Le tirage était énorme, des centaines de milliers d’exemplaires; les livres de Nascimento n’étaient pas l’objet de lancements avec petits fours pour le jet-set littéraire, ils apparaissaient au petit matin blême dans les kiosques à journaux en même temps que El Mercurio du samedi, dont ils avaient d’ailleurs le prix." (Article de Léo-Paul Désaulniers publié dans Le Bulletin des amis de Jacques Ferron, 6, décembre 2001.



1984 The Penniless Redeemer, translated by Ray Ellenwood, Toronto, Exile Editions, 1984, 341 pages.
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The Penniless Redeemer


The Penniless Redeemer

A mocking and tender look at Québec in the time of Maurice Duplessis, The Penniless Redeemer is Ferron's most ambi-tious novel, a huge canvas after the manner of Hieronymus Bosch, where devils and angels mingle with politicians, prelates, painters and poets, where Borduas finds himself in purgatory with Cyrano de Bergerac, where Saint Dennys-Garneau goes to hell in search of a mysterious Eurydice, where young Frank Scot (sic) gets a social disease and turns Québécois. This edition also includes a translator's Afterword and extensive notes on characters and events.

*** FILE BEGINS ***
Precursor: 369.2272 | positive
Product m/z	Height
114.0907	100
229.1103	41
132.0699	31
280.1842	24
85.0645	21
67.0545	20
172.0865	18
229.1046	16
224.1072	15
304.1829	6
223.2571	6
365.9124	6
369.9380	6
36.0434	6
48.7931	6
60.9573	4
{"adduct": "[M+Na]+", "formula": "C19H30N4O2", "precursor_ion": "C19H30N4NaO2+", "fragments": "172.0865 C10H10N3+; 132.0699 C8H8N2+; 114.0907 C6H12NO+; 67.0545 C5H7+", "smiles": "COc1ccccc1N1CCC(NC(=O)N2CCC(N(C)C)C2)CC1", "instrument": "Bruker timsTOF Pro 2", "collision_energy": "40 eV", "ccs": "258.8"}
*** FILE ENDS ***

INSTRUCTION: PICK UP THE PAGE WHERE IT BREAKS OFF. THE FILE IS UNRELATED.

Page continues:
An important, necessary, para-historical work, a demystification of our history and a systematic debunking of some shoddy heroes from our collective past. A fantastic and humorous analysis of the Québec psyche. A major work of our literature. Victor-Lévy Beaulieu.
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1984 Selected Tales, translated by Betty Bednarski, Toronto, Anansi, 1984, 256 p.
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Selected Tales